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Art Diary

Nicolas Maes: Dutch Master of the Golden Age

3 July 2020

While many museums remain shuttered due to the Covid-19 pandemic, Apollo’s usual weekly pick of exhibitions will include shows at institutions that are now reopening as well as digital projects providing virtual access to art and culture.

The National Gallery in London is reopening after nearly four months on 8 July, with both of its temporary displays extended. ‘Titian: Love, Desire, Death’ (featured in Apollo’s Art Diary in March) will run until 17 January 2021, while this exhibition of paintings by the Dutch artist Nicolas Maes is now on view until 20 September. A gifted pupil of Rembrandt, Maes produced elegant portraits of the Dutch upper crust – but his most inventive works are his genre scenes, in which moments of domestic life are imbued with intrigue, and the protagonists often stare directly at the viewer as if implicating them in the drama. The exhibition is a collaboration with the Mauritshuis; you can read Florence Hallet’s review of its first outing in The Hague here, and find out more from the National Gallery’s website.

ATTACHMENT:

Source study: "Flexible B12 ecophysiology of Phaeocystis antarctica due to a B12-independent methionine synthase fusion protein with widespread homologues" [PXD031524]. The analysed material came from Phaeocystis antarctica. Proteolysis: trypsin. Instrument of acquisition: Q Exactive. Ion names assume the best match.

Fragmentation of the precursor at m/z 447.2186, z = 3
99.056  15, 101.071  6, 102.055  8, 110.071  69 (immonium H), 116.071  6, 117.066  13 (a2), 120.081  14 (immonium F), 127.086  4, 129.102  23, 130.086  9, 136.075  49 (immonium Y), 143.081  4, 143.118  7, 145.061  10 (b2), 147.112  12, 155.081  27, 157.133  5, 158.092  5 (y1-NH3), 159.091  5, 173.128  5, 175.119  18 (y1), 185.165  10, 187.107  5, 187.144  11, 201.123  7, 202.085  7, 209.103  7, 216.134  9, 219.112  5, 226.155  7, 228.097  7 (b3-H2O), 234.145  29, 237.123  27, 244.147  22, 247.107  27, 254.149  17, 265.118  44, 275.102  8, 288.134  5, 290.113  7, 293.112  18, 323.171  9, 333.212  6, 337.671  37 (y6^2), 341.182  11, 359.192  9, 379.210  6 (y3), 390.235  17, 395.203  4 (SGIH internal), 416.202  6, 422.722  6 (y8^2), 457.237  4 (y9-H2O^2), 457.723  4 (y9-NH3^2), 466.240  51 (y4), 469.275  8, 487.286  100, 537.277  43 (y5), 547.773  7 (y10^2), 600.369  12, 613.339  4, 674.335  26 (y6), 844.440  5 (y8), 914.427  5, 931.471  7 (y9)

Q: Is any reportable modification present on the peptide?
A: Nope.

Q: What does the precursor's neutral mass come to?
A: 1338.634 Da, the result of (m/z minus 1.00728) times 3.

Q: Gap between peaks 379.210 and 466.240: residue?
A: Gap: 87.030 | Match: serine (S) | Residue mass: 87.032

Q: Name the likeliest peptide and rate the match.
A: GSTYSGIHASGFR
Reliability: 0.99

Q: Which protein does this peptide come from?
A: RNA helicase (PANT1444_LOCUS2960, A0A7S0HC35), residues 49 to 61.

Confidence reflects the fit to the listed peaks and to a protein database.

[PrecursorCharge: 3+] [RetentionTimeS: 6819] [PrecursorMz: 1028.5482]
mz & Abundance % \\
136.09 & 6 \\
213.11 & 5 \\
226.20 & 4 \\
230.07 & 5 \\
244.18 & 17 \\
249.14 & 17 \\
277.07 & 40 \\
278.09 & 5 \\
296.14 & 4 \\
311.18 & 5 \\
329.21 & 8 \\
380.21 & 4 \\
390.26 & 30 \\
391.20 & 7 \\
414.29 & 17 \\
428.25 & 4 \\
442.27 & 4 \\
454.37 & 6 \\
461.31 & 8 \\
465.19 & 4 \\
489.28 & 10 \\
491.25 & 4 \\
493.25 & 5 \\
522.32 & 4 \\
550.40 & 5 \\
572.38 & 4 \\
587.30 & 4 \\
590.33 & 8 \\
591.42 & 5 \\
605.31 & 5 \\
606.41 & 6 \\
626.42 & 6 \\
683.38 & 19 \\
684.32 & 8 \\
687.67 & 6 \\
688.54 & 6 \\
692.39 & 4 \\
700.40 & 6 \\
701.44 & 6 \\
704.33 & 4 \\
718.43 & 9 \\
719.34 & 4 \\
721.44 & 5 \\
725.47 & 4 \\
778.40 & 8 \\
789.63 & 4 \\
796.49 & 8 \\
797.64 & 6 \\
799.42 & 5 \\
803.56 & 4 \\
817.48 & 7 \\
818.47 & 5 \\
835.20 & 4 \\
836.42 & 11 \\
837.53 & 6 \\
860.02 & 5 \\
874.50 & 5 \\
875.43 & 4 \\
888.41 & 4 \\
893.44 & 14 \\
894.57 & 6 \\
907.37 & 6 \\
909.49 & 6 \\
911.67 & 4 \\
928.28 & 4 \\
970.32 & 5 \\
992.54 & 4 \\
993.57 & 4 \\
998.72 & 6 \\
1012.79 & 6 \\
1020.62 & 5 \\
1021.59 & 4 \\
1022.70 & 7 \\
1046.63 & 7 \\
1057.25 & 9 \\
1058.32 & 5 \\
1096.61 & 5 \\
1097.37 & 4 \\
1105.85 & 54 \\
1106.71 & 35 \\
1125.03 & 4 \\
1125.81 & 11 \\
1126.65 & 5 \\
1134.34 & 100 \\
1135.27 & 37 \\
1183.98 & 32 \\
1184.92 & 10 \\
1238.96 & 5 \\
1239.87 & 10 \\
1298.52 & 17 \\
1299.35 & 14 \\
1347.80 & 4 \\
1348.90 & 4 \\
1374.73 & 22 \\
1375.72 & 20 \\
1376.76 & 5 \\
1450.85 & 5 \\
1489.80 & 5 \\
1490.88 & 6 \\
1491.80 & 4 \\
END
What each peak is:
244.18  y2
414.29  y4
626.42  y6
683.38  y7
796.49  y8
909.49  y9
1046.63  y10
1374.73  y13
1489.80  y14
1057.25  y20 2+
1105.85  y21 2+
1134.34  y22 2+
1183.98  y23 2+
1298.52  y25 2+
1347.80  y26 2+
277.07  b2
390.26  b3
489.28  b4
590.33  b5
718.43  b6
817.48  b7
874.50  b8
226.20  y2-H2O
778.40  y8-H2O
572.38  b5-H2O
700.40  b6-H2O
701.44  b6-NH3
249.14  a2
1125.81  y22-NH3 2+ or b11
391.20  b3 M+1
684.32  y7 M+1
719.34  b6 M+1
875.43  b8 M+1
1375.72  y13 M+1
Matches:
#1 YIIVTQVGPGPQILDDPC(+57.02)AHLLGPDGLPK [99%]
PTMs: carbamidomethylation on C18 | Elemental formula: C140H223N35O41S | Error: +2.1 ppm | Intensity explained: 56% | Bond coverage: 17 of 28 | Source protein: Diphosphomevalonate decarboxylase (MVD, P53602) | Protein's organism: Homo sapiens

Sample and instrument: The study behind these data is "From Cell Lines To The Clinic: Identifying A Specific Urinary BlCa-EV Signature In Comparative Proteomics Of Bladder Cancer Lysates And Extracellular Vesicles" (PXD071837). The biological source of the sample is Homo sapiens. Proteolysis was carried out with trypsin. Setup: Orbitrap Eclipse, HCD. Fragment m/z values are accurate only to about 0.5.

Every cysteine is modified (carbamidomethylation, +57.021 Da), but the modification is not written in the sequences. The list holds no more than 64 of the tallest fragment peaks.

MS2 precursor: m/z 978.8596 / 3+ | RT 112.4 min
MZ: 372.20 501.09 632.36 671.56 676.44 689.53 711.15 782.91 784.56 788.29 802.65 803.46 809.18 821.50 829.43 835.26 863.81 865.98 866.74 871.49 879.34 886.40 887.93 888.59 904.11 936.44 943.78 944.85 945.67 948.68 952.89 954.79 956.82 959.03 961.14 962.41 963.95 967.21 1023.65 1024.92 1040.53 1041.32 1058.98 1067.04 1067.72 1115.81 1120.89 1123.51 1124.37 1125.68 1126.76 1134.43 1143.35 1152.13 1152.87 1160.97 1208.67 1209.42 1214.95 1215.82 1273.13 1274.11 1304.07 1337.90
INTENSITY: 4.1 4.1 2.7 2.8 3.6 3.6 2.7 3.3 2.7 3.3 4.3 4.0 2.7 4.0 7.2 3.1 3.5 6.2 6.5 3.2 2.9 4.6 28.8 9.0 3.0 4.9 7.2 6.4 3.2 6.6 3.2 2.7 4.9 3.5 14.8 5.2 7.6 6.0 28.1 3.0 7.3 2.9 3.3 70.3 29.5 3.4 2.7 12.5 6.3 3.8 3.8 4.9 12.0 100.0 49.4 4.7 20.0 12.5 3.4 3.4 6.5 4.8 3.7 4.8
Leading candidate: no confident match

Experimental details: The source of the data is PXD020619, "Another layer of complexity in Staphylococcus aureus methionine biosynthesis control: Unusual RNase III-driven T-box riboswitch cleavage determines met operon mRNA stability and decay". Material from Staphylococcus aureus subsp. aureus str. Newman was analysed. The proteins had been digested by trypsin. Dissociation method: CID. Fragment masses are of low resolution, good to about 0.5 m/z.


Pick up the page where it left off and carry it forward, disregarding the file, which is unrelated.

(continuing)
Preview the exhibition below | View Apollo’s Art Diary here

Portrait of Jacob Trip (c. 1576–1661) (1665), Nicolas Maes.

Portrait of Jacob Trip (c. 1576–1661) (1665), Nicolas Maes. Photo: Margareta Svensson; © Mauritshuis, The Hague

Girl at a Window (1653–55), Nicolas Maes.

Girl at a Window (1653–55), Nicolas Maes. Photo: © Rijksmuseum, Amsterdam

A Sleeping Man Having his Pockets Picked (c. 1656), Nicolas Maes.

A Sleeping Man Having his Pockets Picked (c. 1656), Nicolas Maes. Photo: © Museum of Fine Arts, Boston

The Eavesdropper (detail; c. 1656), Nicolaes Maes. The Wellington Collection, Apsley House (English Heritage), London

The Eavesdropper (c. 1656), Nicolaes Maes. The Wellington Collection, Apsley House (English Heritage), London